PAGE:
When really cold weather bites, you can't beat some extra yarny ballast to your mittens, hats and slippers. Thrumming is a technique that dates back to the Elizabethan times - adding slivers of woolly fibre to your stitches to add a layer of super shaggy warmth! Juliet Bernard has the scoop on how to thrum with her super easy tutorial!

Thrumming? If you've never heard of it, the chances are you might not have ever been cold enough! Thrumming, the technique of adding a tufts of wool roving on the inside of stitches, is a reasonably old tradition that began, it seems, with Elizabethan sailors. A thrummed cap was the 17th century latest technology to keep working men warm, and was also used for blankets, and probably mittens too.

Thrumming has been a tradition as far back as anyone can remember in Newfoundland and Labrador, where the temperatures drop well below freezing every winter - and mittens are often chock full of tufty wisps of roving that really make a difference to keeping your hands warm. Eventually all these wisps of wool begin to felt together and this creates an even warmer lining.

You can add thrums to knit and crochet projects, by incorporating the little thrums into stitches regularly - but be mindful of sizing - once a mitten is full of thrums, there might not be room for your hand, so be prepared to go up a size!

For the purposes of her video, Juliet has used a gorgeous pattern, the Safari Slippers, by Jennifer Lee to illustrate how to thrum. The pattern does not include thrumming detail, but these are the slippers that Juliet uses in the video, to show you how you can add thrumming to any pattern!

Roving is unspun wool fibre that you can tease into little tails to create thrums inside your weather beating mitts, hats and slippers! You can choose a natural shade, or some super bright pops of colour - there are lots of different shades to choose from and it's a fun way to introduce a contrast colour to your project.


Juliet says...

When preparing the fleece, pull gently until you can pull a little away. If you want a short thrum simply twist and set aside. For a longer thrum gently stretch the fibre you have pulled out to lengthen, then twist.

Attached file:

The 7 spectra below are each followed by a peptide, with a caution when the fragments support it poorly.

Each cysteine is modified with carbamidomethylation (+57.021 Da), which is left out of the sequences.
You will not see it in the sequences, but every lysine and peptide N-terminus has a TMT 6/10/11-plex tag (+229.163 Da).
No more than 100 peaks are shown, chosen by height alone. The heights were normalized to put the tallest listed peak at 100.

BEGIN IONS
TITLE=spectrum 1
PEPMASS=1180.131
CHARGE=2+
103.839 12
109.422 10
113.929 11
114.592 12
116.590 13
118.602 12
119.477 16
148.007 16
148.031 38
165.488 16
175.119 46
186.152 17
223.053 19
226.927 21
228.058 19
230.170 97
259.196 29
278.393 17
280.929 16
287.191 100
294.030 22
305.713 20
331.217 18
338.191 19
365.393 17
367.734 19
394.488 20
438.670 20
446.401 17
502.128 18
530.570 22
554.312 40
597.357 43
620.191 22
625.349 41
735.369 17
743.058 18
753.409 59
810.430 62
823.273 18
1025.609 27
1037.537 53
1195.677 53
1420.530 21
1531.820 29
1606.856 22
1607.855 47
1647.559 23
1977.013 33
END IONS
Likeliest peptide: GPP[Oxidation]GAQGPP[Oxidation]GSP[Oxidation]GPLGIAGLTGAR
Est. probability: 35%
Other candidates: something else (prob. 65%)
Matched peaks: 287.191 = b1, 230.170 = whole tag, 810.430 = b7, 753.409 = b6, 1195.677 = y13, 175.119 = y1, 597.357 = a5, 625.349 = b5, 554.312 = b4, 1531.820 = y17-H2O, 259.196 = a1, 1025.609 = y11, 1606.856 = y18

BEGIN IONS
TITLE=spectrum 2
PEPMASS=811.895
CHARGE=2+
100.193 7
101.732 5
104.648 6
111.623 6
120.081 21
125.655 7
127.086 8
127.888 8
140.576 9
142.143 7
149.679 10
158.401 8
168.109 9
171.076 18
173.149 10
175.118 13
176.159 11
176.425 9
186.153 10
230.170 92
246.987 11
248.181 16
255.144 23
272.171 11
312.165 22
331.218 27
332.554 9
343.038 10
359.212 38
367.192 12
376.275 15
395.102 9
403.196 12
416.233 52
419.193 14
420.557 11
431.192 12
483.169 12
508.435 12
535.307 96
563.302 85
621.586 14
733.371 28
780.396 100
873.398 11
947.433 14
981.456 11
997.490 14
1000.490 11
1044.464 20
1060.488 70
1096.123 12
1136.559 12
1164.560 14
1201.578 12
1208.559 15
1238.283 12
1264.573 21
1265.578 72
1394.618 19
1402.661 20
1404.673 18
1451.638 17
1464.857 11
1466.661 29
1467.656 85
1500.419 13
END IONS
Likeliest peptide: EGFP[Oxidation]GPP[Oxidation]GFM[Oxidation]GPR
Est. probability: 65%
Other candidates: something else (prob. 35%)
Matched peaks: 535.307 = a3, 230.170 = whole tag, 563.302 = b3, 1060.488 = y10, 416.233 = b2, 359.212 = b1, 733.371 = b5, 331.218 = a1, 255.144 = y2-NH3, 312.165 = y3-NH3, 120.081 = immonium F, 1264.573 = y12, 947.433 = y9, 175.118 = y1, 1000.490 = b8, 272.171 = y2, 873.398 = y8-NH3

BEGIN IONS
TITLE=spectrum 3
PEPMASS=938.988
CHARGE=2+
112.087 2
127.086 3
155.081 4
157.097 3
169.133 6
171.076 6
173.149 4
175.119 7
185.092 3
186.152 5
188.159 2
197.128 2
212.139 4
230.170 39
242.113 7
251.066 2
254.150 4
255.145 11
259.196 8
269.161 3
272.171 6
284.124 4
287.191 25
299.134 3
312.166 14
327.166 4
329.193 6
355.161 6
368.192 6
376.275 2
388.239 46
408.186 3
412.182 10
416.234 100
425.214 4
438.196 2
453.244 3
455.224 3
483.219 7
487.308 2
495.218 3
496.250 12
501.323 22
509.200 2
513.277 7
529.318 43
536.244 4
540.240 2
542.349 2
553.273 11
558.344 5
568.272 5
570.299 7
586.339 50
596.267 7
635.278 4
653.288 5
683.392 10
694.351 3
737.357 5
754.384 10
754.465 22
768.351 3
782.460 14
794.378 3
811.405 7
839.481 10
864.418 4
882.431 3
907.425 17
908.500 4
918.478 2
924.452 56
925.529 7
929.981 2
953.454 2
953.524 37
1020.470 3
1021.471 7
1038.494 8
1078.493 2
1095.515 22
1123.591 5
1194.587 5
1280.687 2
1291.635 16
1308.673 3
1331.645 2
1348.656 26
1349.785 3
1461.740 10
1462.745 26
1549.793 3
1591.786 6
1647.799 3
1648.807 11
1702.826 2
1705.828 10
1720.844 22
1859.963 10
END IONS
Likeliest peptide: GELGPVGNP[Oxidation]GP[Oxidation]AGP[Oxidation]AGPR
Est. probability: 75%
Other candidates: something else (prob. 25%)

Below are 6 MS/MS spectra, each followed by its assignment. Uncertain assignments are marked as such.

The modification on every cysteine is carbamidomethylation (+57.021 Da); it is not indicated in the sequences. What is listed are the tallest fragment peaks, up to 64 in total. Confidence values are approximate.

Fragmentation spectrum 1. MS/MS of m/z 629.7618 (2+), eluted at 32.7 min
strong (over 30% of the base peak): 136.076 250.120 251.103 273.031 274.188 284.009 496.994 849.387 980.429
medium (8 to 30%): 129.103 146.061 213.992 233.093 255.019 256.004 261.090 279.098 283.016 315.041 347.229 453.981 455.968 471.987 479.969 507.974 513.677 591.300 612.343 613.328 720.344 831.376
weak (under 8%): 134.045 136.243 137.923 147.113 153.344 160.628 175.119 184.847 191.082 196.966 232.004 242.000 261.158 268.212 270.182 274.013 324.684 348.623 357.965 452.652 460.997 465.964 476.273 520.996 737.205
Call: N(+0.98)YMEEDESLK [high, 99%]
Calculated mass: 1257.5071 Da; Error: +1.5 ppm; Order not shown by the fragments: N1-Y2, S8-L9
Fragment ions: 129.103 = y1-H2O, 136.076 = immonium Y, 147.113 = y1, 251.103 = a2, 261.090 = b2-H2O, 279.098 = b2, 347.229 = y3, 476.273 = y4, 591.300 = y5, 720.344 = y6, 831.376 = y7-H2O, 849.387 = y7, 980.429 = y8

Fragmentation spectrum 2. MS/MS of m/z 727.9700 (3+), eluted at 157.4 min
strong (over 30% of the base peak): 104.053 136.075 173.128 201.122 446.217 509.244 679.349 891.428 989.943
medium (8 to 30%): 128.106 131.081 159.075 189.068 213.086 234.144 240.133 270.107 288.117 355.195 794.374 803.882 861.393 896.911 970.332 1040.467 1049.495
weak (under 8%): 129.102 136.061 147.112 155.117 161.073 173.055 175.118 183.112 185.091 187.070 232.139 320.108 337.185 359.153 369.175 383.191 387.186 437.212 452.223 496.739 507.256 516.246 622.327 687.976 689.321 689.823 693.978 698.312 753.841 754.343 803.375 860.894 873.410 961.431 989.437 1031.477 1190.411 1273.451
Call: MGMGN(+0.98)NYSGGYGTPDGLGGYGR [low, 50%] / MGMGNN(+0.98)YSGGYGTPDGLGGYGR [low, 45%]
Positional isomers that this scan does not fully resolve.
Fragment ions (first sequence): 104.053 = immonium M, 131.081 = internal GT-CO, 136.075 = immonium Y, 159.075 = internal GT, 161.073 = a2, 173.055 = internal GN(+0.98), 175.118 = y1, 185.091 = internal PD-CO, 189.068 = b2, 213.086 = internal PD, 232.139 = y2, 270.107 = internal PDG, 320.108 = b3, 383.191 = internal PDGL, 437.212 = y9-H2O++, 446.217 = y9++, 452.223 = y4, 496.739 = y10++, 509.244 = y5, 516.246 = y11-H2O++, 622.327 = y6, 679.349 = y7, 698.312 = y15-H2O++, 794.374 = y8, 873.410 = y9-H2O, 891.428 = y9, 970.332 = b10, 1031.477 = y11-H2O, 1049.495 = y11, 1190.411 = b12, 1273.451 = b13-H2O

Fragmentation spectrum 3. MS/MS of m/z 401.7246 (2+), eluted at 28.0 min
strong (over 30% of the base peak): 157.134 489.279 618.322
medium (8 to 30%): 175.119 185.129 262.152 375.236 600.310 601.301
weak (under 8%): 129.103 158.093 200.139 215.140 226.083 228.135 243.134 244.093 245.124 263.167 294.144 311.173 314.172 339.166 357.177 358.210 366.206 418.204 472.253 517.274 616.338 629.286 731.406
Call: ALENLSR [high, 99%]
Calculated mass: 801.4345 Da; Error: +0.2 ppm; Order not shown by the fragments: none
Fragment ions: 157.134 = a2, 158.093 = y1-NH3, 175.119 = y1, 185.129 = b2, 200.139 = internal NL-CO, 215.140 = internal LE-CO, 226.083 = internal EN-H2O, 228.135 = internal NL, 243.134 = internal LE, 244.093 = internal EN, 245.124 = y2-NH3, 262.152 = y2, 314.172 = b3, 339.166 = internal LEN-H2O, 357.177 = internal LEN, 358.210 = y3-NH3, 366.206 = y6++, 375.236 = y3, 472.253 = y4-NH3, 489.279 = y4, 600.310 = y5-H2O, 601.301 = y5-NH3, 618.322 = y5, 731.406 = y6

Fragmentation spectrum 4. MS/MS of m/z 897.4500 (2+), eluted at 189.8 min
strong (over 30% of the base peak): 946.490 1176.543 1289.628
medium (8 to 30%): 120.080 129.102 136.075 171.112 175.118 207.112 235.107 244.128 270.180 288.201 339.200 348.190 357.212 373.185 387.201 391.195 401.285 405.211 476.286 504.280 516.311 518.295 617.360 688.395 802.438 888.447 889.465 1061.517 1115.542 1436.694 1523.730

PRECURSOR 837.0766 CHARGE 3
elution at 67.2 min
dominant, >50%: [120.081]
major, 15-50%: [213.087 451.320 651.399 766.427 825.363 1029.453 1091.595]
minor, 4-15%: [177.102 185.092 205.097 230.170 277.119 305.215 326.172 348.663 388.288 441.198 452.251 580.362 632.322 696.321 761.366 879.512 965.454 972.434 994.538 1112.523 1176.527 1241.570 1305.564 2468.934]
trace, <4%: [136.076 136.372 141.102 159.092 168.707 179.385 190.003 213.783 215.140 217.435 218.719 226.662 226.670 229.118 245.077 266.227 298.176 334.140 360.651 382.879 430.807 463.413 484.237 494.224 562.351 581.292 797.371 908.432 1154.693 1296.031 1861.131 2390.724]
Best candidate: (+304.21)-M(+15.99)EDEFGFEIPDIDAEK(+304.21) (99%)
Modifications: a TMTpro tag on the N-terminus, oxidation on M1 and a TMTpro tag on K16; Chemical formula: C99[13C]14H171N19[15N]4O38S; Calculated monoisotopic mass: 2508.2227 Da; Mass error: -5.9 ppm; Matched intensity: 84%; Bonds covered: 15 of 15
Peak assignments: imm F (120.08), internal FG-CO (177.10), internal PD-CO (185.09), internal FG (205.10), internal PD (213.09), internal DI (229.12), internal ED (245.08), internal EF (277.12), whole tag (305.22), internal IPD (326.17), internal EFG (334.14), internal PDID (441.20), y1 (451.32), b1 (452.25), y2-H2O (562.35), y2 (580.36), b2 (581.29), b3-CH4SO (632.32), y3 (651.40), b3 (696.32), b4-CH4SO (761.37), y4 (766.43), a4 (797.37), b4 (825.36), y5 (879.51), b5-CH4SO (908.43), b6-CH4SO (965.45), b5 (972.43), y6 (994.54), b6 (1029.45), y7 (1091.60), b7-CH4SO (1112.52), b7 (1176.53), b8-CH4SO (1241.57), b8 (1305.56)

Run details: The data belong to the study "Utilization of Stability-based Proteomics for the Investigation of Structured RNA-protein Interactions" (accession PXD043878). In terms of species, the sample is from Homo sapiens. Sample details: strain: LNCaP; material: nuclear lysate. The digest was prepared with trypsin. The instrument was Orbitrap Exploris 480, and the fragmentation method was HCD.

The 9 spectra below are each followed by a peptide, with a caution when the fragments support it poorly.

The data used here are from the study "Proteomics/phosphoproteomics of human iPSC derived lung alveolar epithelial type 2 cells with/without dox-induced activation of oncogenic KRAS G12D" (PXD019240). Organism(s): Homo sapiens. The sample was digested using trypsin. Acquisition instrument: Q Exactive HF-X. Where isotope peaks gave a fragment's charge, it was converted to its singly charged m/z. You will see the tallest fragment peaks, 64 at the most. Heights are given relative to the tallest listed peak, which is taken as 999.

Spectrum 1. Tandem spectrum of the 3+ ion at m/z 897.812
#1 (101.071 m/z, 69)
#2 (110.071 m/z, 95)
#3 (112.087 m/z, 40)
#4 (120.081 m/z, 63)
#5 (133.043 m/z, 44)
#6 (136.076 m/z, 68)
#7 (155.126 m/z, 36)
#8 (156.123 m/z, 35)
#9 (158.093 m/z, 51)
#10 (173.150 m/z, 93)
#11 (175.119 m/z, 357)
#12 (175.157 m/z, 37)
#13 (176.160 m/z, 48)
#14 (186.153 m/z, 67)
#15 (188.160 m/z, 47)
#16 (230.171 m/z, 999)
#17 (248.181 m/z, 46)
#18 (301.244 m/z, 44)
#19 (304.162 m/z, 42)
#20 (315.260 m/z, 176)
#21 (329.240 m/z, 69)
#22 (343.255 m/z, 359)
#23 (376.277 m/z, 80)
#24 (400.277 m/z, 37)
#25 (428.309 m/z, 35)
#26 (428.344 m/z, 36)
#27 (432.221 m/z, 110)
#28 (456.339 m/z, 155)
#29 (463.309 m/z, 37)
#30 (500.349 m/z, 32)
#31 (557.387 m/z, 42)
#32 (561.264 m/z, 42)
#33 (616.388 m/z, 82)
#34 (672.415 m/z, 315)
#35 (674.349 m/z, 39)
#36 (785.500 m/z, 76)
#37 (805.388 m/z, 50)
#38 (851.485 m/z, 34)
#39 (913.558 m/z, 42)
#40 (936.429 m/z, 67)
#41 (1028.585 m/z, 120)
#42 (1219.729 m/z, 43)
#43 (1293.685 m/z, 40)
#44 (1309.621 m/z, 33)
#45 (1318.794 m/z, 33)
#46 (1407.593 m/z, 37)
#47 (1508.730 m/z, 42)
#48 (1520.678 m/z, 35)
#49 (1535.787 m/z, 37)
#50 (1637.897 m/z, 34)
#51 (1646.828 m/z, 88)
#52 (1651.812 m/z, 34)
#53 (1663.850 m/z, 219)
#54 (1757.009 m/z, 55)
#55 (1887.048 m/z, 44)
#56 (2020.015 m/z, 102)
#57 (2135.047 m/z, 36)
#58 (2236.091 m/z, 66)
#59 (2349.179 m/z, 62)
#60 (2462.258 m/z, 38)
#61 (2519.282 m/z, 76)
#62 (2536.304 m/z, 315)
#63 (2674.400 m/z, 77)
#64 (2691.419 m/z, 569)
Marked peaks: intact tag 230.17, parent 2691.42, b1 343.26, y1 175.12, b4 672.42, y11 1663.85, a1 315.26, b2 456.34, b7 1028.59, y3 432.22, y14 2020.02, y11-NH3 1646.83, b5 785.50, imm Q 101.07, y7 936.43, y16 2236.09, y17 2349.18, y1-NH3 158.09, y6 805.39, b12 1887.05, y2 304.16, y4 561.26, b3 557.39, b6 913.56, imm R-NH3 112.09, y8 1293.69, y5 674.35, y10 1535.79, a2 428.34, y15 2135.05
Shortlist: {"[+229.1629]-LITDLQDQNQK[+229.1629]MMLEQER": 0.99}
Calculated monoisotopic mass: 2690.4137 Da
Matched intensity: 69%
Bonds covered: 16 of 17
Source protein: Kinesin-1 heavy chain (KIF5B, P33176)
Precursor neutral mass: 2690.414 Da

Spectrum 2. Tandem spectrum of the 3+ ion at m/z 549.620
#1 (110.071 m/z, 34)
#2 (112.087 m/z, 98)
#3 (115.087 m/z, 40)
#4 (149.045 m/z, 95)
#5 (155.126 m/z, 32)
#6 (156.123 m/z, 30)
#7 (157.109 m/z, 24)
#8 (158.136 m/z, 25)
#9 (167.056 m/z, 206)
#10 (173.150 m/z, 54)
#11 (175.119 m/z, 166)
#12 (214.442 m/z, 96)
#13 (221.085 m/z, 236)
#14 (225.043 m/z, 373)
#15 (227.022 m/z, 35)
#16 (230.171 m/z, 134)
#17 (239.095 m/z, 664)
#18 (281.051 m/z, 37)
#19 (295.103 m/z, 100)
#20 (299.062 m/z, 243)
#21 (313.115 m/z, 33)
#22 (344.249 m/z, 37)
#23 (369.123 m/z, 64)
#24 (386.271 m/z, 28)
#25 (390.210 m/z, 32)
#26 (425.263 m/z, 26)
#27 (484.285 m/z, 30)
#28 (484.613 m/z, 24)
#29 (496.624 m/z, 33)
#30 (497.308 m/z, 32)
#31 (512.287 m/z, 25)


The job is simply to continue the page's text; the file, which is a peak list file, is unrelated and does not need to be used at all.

When you knit in the thrum, put your right needle in to the next stitch, wrap the thrum round your right needle and knit together with the stitch.

I loved working thrums into the Safari Slipper pattern. It’s worth doing a tension square because the thrums do pull your work in a bit, and you might find you need to go up a size.

For the base:

I added my first row of thrums on row 2. K1, *add thrum on next st, k3. Repeat from * as many times as you can depending on the size you are making. Then I added thrums on every following 4 th row alternating their position.

For the tongue:

I started adding thrums on the first knit row after the 3 rows of garter stitch and every following 4 th row, just like the base.

You can add thrums to any pattern for mittens, gloves and hats to give you an extra layer of warmth. Now all you have to do is wait for winter!"

Thrummed patterns to inspire you!

About the author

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Juliet Bernard

Juliet Bernard was the founding editor of The Knitter, which she still writes and designs for on a regular basis. Currently she works with a number of craft brands and teaches workshops around Europe. Her favourite technique is Fair Isle knitting and she is a continental knitter, having been taught by her German grandmother when she was 5 years old. Juliet’s blog is called A King Fisher Morning where you will find posts about all kinds of craft.